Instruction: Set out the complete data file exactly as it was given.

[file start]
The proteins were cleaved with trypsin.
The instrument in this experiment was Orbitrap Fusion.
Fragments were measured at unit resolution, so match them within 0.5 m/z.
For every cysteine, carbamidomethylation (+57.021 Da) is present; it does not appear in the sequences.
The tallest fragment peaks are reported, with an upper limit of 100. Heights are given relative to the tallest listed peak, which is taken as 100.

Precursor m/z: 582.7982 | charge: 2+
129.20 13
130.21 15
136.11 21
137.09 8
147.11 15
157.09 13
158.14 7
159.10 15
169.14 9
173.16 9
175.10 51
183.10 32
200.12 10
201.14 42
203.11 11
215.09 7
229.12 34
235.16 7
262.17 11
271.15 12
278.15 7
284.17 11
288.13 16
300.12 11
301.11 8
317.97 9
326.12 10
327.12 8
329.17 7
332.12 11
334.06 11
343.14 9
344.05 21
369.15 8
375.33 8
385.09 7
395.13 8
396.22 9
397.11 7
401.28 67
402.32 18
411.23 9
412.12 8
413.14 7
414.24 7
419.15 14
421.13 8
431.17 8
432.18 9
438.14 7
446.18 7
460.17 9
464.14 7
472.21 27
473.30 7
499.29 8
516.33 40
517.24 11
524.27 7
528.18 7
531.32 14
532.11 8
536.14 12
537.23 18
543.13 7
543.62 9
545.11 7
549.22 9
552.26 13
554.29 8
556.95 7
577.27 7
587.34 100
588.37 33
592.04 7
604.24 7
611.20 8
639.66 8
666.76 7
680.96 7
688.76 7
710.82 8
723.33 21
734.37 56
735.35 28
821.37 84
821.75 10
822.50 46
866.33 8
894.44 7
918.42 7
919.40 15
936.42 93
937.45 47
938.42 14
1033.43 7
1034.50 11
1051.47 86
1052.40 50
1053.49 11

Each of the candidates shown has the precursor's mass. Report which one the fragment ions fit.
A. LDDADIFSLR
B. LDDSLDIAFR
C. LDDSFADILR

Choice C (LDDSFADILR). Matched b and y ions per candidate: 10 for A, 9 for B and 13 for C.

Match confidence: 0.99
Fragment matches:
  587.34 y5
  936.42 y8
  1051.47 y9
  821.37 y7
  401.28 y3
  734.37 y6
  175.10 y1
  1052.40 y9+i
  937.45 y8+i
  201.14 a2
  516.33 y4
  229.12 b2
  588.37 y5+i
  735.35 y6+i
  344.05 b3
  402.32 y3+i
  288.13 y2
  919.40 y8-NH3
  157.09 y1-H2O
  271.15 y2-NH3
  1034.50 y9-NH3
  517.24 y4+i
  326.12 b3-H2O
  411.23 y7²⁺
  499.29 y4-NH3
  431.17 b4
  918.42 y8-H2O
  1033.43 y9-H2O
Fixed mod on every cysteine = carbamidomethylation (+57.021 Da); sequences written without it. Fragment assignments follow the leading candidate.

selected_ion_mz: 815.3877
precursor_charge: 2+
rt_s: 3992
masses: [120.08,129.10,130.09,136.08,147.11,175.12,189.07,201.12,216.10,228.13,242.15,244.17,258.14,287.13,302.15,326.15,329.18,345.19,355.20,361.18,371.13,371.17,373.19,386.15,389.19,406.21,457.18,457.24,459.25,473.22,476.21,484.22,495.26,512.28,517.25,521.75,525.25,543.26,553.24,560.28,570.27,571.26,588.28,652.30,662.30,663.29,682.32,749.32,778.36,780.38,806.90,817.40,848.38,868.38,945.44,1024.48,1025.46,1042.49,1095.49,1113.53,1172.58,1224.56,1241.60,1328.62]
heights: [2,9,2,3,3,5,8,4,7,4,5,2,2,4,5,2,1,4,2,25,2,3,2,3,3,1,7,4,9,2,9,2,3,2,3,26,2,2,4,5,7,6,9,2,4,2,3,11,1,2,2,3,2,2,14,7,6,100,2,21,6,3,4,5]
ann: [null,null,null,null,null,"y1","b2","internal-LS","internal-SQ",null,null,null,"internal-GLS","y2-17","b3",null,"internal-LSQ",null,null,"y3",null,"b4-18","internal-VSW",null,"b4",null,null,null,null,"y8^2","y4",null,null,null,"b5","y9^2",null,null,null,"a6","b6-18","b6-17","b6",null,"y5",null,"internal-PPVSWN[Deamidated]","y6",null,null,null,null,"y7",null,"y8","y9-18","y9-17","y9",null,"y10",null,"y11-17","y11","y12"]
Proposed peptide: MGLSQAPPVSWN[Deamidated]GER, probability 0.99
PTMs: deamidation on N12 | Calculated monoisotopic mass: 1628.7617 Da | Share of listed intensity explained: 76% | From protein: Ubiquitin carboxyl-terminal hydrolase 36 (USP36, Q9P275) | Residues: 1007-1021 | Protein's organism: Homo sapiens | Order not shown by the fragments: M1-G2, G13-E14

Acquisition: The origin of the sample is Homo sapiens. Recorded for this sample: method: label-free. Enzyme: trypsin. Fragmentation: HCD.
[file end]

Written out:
The proteins were cleaved with trypsin.
The instrument in this experiment was Orbitrap Fusion.
Fragments were measured at unit resolution, so match them within 0.5 m/z.
For every cysteine, carbamidomethylation (+57.021 Da) is present; it does not appear in the sequences.
The tallest fragment peaks are reported, with an upper limit of 100. Heights are given relative to the tallest listed peak, which is taken as 100.

Precursor m/z: 582.7982 | charge: 2+
129.20 13
130.21 15
136.11 21
137.09 8
147.11 15
157.09 13
158.14 7
159.10 15
169.14 9
173.16 9
175.10 51
183.10 32
200.12 10
201.14 42
203.11 11
215.09 7
229.12 34
235.16 7
262.17 11
271.15 12
278.15 7
284.17 11
288.13 16
300.12 11
301.11 8
317.97 9
326.12 10
327.12 8
329.17 7
332.12 11
334.06 11
343.14 9
344.05 21
369.15 8
375.33 8
385.09 7
395.13 8
396.22 9
397.11 7
401.28 67
402.32 18
411.23 9
412.12 8
413.14 7
414.24 7
419.15 14
421.13 8
431.17 8
432.18 9
438.14 7
446.18 7
460.17 9
464.14 7
472.21 27
473.30 7
499.29 8
516.33 40
517.24 11
524.27 7
528.18 7
531.32 14
532.11 8
536.14 12
537.23 18
543.13 7
543.62 9
545.11 7
549.22 9
552.26 13
554.29 8
556.95 7
577.27 7
587.34 100
588.37 33
592.04 7
604.24 7
611.20 8
639.66 8
666.76 7
680.96 7
688.76 7
710.82 8
723.33 21
734.37 56
735.35 28
821.37 84
821.75 10
822.50 46
866.33 8
894.44 7
918.42 7
919.40 15
936.42 93
937.45 47
938.42 14
1033.43 7
1034.50 11
1051.47 86
1052.40 50
1053.49 11

Each of the candidates shown has the precursor's mass. Report which one the fragment ions fit.
A. LDDADIFSLR
B. LDDSLDIAFR
C. LDDSFADILR

Choice C (LDDSFADILR). Matched b and y ions per candidate: 10 for A, 9 for B and 13 for C.

Match confidence: 0.99
Fragment matches:
  587.34 y5
  936.42 y8
  1051.47 y9
  821.37 y7
  401.28 y3
  734.37 y6
  175.10 y1
  1052.40 y9+i
  937.45 y8+i
  201.14 a2
  516.33 y4
  229.12 b2
  588.37 y5+i
  735.35 y6+i
  344.05 b3
  402.32 y3+i
  288.13 y2
  919.40 y8-NH3
  157.09 y1-H2O
  271.15 y2-NH3
  1034.50 y9-NH3
  517.24 y4+i
  326.12 b3-H2O
  411.23 y7²⁺
  499.29 y4-NH3
  431.17 b4
  918.42 y8-H2O
  1033.43 y9-H2O
Fixed mod on every cysteine = carbamidomethylation (+57.021 Da); sequences written without it. Fragment assignments follow the leading candidate.

selected_ion_mz: 815.3877
precursor_charge: 2+
rt_s: 3992
masses: [120.08,129.10,130.09,136.08,147.11,175.12,189.07,201.12,216.10,228.13,242.15,244.17,258.14,287.13,302.15,326.15,329.18,345.19,355.20,361.18,371.13,371.17,373.19,386.15,389.19,406.21,457.18,457.24,459.25,473.22,476.21,484.22,495.26,512.28,517.25,521.75,525.25,543.26,553.24,560.28,570.27,571.26,588.28,652.30,662.30,663.29,682.32,749.32,778.36,780.38,806.90,817.40,848.38,868.38,945.44,1024.48,1025.46,1042.49,1095.49,1113.53,1172.58,1224.56,1241.60,1328.62]
heights: [2,9,2,3,3,5,8,4,7,4,5,2,2,4,5,2,1,4,2,25,2,3,2,3,3,1,7,4,9,2,9,2,3,2,3,26,2,2,4,5,7,6,9,2,4,2,3,11,1,2,2,3,2,2,14,7,6,100,2,21,6,3,4,5]
ann: [null,null,null,null,null,"y1","b2","internal-LS","internal-SQ",null,null,null,"internal-GLS","y2-17","b3",null,"internal-LSQ",null,null,"y3",null,"b4-18","internal-VSW",null,"b4",null,null,null,null,"y8^2","y4",null,null,null,"b5","y9^2",null,null,null,"a6","b6-18","b6-17","b6",null,"y5",null,"internal-PPVSWN[Deamidated]","y6",null,null,null,null,"y7",null,"y8","y9-18","y9-17","y9",null,"y10",null,"y11-17","y11","y12"]
Proposed peptide: MGLSQAPPVSWN[Deamidated]GER, probability 0.99
PTMs: deamidation on N12 | Calculated monoisotopic mass: 1628.7617 Da | Share of listed intensity explained: 76% | From protein: Ubiquitin carboxyl-terminal hydrolase 36 (USP36, Q9P275) | Residues: 1007-1021 | Protein's organism: Homo sapiens | Order not shown by the fragments: M1-G2, G13-E14

Acquisition: The origin of the sample is Homo sapiens. Recorded for this sample: method: label-free. Enzyme: trypsin. Fragmentation: HCD.